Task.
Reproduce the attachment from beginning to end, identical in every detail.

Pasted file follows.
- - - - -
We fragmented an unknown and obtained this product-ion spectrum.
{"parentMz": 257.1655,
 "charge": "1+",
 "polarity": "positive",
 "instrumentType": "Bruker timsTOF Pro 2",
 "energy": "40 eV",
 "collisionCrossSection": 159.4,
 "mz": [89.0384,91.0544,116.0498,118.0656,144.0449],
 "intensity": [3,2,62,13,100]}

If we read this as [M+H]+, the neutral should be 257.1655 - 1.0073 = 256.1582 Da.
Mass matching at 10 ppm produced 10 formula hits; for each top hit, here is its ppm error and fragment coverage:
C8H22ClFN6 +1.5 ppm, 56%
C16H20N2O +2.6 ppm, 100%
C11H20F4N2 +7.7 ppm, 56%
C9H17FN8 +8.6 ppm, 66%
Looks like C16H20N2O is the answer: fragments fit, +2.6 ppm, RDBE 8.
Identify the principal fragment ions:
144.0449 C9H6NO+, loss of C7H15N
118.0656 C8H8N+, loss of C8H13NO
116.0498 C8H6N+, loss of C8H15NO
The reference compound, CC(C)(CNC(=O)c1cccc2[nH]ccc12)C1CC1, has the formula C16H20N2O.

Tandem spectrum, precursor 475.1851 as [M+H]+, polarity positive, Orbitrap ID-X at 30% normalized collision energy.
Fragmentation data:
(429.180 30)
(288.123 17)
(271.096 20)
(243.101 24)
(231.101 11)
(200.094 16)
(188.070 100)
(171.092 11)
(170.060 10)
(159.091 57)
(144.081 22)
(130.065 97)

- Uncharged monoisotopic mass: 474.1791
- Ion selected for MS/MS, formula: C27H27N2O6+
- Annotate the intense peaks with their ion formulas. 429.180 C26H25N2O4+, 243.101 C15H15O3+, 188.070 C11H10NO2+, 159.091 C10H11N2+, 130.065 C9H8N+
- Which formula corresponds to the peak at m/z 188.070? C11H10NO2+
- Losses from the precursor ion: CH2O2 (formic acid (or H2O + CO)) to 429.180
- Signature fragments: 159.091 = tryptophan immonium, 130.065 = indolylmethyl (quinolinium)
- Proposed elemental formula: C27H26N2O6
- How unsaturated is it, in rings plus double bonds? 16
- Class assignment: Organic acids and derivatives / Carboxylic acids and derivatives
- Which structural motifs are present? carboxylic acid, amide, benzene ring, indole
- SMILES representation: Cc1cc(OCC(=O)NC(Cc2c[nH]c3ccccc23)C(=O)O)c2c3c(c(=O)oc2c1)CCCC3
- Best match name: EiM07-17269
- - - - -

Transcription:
We fragmented an unknown and obtained this product-ion spectrum.
{"parentMz": 257.1655,
 "charge": "1+",
 "polarity": "positive",
 "instrumentType": "Bruker timsTOF Pro 2",
 "energy": "40 eV",
 "collisionCrossSection": 159.4,
 "mz": [89.0384,91.0544,116.0498,118.0656,144.0449],
 "intensity": [3,2,62,13,100]}

If we read this as [M+H]+, the neutral should be 257.1655 - 1.0073 = 256.1582 Da.
Mass matching at 10 ppm produced 10 formula hits; for each top hit, here is its ppm error and fragment coverage:
C8H22ClFN6 +1.5 ppm, 56%
C16H20N2O +2.6 ppm, 100%
C11H20F4N2 +7.7 ppm, 56%
C9H17FN8 +8.6 ppm, 66%
Looks like C16H20N2O is the answer: fragments fit, +2.6 ppm, RDBE 8.
Identify the principal fragment ions:
144.0449 C9H6NO+, loss of C7H15N
118.0656 C8H8N+, loss of C8H13NO
116.0498 C8H6N+, loss of C8H15NO
The reference compound, CC(C)(CNC(=O)c1cccc2[nH]ccc12)C1CC1, has the formula C16H20N2O.

Tandem spectrum, precursor 475.1851 as [M+H]+, polarity positive, Orbitrap ID-X at 30% normalized collision energy.
Fragmentation data:
(429.180 30)
(288.123 17)
(271.096 20)
(243.101 24)
(231.101 11)
(200.094 16)
(188.070 100)
(171.092 11)
(170.060 10)
(159.091 57)
(144.081 22)
(130.065 97)

- Uncharged monoisotopic mass: 474.1791
- Ion selected for MS/MS, formula: C27H27N2O6+
- Annotate the intense peaks with their ion formulas. 429.180 C26H25N2O4+, 243.101 C15H15O3+, 188.070 C11H10NO2+, 159.091 C10H11N2+, 130.065 C9H8N+
- Which formula corresponds to the peak at m/z 188.070? C11H10NO2+
- Losses from the precursor ion: CH2O2 (formic acid (or H2O + CO)) to 429.180
- Signature fragments: 159.091 = tryptophan immonium, 130.065 = indolylmethyl (quinolinium)
- Proposed elemental formula: C27H26N2O6
- How unsaturated is it, in rings plus double bonds? 16
- Class assignment: Organic acids and derivatives / Carboxylic acids and derivatives
- Which structural motifs are present? carboxylic acid, amide, benzene ring, indole
- SMILES representation: Cc1cc(OCC(=O)NC(Cc2c[nH]c3ccccc23)C(=O)O)c2c3c(c(=O)oc2c1)CCCC3
- Best match name: EiM07-17269